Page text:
Referring particularly to FIG. 7, it will be seen that the web W is led around a roll 75, over a stationary plate 76, and around a roll 77 to the auxiliary feed rolls 24 and 25. From the auxiliary feed rolls the web passes between the primary feed rolls 22 and 23 and between feed rolls 78 and 79 into the wrapping machine M. The auxiliary feed rolls are omitted from the diagrammatic showing in FIG. 9.
A bracket 80 is pivoted on a spindle 81 on which the roll 75 is mounted, and the bracket 80 has secured thereto a clamping block 82 which is adapted to clamp the web against the back of the plate 76, as shown in FIG. 7. The bracket 80 also has on the end thereof a downwardly extending hook-shaped portion 83, on which is mounted a tear blade 84 having a serrated lower edge 85. After the web has been clamped by the block 82, the continued pull on the web by the primary and secondary feed rolls will cause the web to tear against the blade 84.
As shown in FIGS. 3 to 6 inclusive, which show the linkage at the right in FIG. 9, the bracket 80 and the tear blade and clamping block carried thereby are moved into operative position when the solenoid 72', viewing FIG. 9, is operated. The solenoid has a plunger 90', the upper end of which is connected to a link 91', which is connected to a link 92' having a slot 93 in the end thereof. A pin 94 is mounted on an arm 95 secured to the shaft 81 The arm 95 has mounted in the outer end thereof a stud or pin 96 which rests under normal conditions in a depression or groove 97' formed in an arm 98 pivoted on a fixed stud 99. The arm 98 is also pivoted to a pin 100 which pivotally connects the links 91' and 92'.
It will be noted that the bracket and the arm 95' are both mounted on and secured to the shaft 81'. When the pin 96 on the outer end of the arm 95' rests in the depression 97, the bracket 80 and shaft 81' are held against movement. However, when the solenoid 72' is energized, thus pulling down on the plunger the arm 98' will be moved in an anticlockwise direction, thus freeing the pin 96 from the depression 97'. Further downward movement of the plunger 90" will pull the arm and the bracket 80' to the position shown in FIG. 6, thus moving the clamping block 82 and tear blade 84' into the operative position shown in FIG. 7.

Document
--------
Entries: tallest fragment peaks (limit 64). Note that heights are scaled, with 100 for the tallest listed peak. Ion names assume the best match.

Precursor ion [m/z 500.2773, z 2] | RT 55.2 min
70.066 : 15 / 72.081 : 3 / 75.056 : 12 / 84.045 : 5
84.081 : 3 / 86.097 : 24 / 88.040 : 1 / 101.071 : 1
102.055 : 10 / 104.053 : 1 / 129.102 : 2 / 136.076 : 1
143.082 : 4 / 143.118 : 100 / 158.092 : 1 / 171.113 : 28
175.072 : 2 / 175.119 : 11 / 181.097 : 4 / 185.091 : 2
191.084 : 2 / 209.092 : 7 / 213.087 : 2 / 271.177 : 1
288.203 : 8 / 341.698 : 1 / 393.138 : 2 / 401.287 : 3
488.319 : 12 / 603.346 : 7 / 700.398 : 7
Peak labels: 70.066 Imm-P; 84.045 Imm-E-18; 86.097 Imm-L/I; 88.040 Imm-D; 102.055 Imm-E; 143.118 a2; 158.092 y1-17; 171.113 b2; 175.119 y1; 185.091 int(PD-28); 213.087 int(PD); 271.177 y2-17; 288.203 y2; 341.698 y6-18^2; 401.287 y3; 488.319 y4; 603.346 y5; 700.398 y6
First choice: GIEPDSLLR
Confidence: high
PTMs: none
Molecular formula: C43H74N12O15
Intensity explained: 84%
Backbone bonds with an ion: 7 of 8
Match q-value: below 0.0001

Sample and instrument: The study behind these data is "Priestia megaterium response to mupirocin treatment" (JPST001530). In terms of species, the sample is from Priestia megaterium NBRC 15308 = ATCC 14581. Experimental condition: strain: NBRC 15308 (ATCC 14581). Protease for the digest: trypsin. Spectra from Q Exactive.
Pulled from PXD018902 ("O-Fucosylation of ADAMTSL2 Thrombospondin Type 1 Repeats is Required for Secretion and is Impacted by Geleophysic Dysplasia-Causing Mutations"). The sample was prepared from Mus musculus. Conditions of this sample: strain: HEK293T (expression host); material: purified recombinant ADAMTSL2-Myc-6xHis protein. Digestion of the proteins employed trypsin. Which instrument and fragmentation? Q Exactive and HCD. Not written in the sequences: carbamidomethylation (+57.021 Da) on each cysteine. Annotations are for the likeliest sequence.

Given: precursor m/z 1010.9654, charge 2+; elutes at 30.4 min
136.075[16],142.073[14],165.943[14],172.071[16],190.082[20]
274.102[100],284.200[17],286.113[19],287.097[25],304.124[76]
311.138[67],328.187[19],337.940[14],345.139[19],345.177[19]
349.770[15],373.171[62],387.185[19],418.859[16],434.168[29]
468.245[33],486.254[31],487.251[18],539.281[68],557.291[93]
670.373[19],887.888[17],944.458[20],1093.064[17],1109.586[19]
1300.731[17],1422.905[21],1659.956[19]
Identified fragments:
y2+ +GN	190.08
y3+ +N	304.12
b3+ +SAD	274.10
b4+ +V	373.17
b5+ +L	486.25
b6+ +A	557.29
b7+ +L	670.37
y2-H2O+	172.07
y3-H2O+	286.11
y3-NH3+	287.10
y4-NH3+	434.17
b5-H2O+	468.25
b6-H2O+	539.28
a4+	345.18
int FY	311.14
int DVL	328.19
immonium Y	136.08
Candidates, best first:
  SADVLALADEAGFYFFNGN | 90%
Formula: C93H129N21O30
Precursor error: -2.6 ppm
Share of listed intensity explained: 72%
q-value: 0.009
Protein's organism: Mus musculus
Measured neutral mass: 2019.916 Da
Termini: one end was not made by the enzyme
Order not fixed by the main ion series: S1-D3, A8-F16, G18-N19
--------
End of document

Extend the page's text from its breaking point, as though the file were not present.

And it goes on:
In view of the control of the switch 60 by the knife shaft through the plunger 61, the circuit through the solenoid cannot be established until the cam 62 on the knife blade shaft operates the plunger 61, and this will in turn control the circuit through the plunger and the operation of the clamping block and tear blade.
The switch 48 and the operation thereof by the arm 47 is illustrated more fully in FIG. 8. From this figure it will be seen that the arm 47 is provided with an adjustable set screw which engages a blade 106, which in turn engages a button or plunger 107 which closes the switch 48. In order to permit manual operation of the switch 48 independent of the actuation of the bell-crank lever 47 in the manner described, a cam 110 is mounted on a stud shaft 111 and can be rotated in an anticlockwise direction, viewing FIG. 8, by a handle 112. The cam is held in retracted position by a spring 113 and is movable between limit stops 114 and 115 which are engageable by a lug 116 on the cam. Cam 110, as shown in FIG. 8, engages the blade 106 and presses this blade against the button or plunger 107 on the switch 48.
From the foregoing specification it will be seen that clamping and tearing mechanism is provided for clamping the trailing end of the exhausted web so that the feeding movement of the web will tear the web against the tear blade. When the tear blade is moved into the position shown in FIG. 7, the serrated edge thereof will form a series of perforations therein, facilitating the tearing of the web.